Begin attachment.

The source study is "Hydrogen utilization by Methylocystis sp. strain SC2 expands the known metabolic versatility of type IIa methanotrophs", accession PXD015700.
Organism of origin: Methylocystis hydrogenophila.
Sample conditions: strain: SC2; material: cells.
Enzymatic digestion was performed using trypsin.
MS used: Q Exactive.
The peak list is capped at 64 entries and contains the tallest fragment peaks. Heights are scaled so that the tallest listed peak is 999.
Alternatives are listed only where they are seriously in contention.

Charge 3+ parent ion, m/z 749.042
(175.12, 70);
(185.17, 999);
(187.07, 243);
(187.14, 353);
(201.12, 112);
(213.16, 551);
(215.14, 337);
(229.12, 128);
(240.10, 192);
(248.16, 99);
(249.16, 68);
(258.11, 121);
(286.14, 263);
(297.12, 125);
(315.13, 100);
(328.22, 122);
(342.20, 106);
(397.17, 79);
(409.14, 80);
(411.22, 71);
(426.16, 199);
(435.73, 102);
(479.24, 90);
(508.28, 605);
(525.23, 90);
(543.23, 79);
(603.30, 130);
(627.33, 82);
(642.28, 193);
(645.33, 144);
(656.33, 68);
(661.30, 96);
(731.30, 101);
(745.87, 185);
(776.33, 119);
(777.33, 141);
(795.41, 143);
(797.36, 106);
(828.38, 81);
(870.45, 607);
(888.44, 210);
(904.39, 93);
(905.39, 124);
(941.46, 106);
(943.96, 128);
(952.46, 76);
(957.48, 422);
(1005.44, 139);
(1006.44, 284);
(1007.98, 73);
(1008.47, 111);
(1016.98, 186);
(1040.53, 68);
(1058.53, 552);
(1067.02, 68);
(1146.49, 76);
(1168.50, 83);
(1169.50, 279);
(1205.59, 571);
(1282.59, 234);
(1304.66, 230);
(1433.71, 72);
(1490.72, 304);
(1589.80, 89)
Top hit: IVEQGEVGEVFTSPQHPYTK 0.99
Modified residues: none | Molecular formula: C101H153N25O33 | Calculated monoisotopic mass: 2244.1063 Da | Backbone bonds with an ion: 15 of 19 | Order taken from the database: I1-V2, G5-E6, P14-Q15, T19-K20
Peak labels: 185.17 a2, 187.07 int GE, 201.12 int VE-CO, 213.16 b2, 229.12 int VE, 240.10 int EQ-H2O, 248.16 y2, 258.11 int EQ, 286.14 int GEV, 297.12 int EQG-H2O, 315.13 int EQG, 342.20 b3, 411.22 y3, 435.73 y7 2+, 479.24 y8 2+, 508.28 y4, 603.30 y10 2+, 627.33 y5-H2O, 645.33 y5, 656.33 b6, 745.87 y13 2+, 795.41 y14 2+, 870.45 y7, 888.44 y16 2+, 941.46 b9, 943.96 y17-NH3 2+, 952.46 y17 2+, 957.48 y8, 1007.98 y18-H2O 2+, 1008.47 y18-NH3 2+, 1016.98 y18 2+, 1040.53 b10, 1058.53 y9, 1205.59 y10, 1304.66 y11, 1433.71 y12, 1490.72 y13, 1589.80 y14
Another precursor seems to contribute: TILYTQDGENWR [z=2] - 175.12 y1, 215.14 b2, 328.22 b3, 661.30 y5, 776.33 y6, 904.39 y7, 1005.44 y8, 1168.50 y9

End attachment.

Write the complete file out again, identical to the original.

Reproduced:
The source study is "Hydrogen utilization by Methylocystis sp. strain SC2 expands the known metabolic versatility of type IIa methanotrophs", accession PXD015700.
Organism of origin: Methylocystis hydrogenophila.
Sample conditions: strain: SC2; material: cells.
Enzymatic digestion was performed using trypsin.
MS used: Q Exactive.
The peak list is capped at 64 entries and contains the tallest fragment peaks. Heights are scaled so that the tallest listed peak is 999.
Alternatives are listed only where they are seriously in contention.

Charge 3+ parent ion, m/z 749.042
(175.12, 70);
(185.17, 999);
(187.07, 243);
(187.14, 353);
(201.12, 112);
(213.16, 551);
(215.14, 337);
(229.12, 128);
(240.10, 192);
(248.16, 99);
(249.16, 68);
(258.11, 121);
(286.14, 263);
(297.12, 125);
(315.13, 100);
(328.22, 122);
(342.20, 106);
(397.17, 79);
(409.14, 80);
(411.22, 71);
(426.16, 199);
(435.73, 102);
(479.24, 90);
(508.28, 605);
(525.23, 90);
(543.23, 79);
(603.30, 130);
(627.33, 82);
(642.28, 193);
(645.33, 144);
(656.33, 68);
(661.30, 96);
(731.30, 101);
(745.87, 185);
(776.33, 119);
(777.33, 141);
(795.41, 143);
(797.36, 106);
(828.38, 81);
(870.45, 607);
(888.44, 210);
(904.39, 93);
(905.39, 124);
(941.46, 106);
(943.96, 128);
(952.46, 76);
(957.48, 422);
(1005.44, 139);
(1006.44, 284);
(1007.98, 73);
(1008.47, 111);
(1016.98, 186);
(1040.53, 68);
(1058.53, 552);
(1067.02, 68);
(1146.49, 76);
(1168.50, 83);
(1169.50, 279);
(1205.59, 571);
(1282.59, 234);
(1304.66, 230);
(1433.71, 72);
(1490.72, 304);
(1589.80, 89)
Top hit: IVEQGEVGEVFTSPQHPYTK 0.99
Modified residues: none | Molecular formula: C101H153N25O33 | Calculated monoisotopic mass: 2244.1063 Da | Backbone bonds with an ion: 15 of 19 | Order taken from the database: I1-V2, G5-E6, P14-Q15, T19-K20
Peak labels: 185.17 a2, 187.07 int GE, 201.12 int VE-CO, 213.16 b2, 229.12 int VE, 240.10 int EQ-H2O, 248.16 y2, 258.11 int EQ, 286.14 int GEV, 297.12 int EQG-H2O, 315.13 int EQG, 342.20 b3, 411.22 y3, 435.73 y7 2+, 479.24 y8 2+, 508.28 y4, 603.30 y10 2+, 627.33 y5-H2O, 645.33 y5, 656.33 b6, 745.87 y13 2+, 795.41 y14 2+, 870.45 y7, 888.44 y16 2+, 941.46 b9, 943.96 y17-NH3 2+, 952.46 y17 2+, 957.48 y8, 1007.98 y18-H2O 2+, 1008.47 y18-NH3 2+, 1016.98 y18 2+, 1040.53 b10, 1058.53 y9, 1205.59 y10, 1304.66 y11, 1433.71 y12, 1490.72 y13, 1589.80 y14
Another precursor seems to contribute: TILYTQDGENWR [z=2] - 175.12 y1, 215.14 b2, 328.22 b3, 661.30 y5, 776.33 y6, 904.39 y7, 1005.44 y8, 1168.50 y9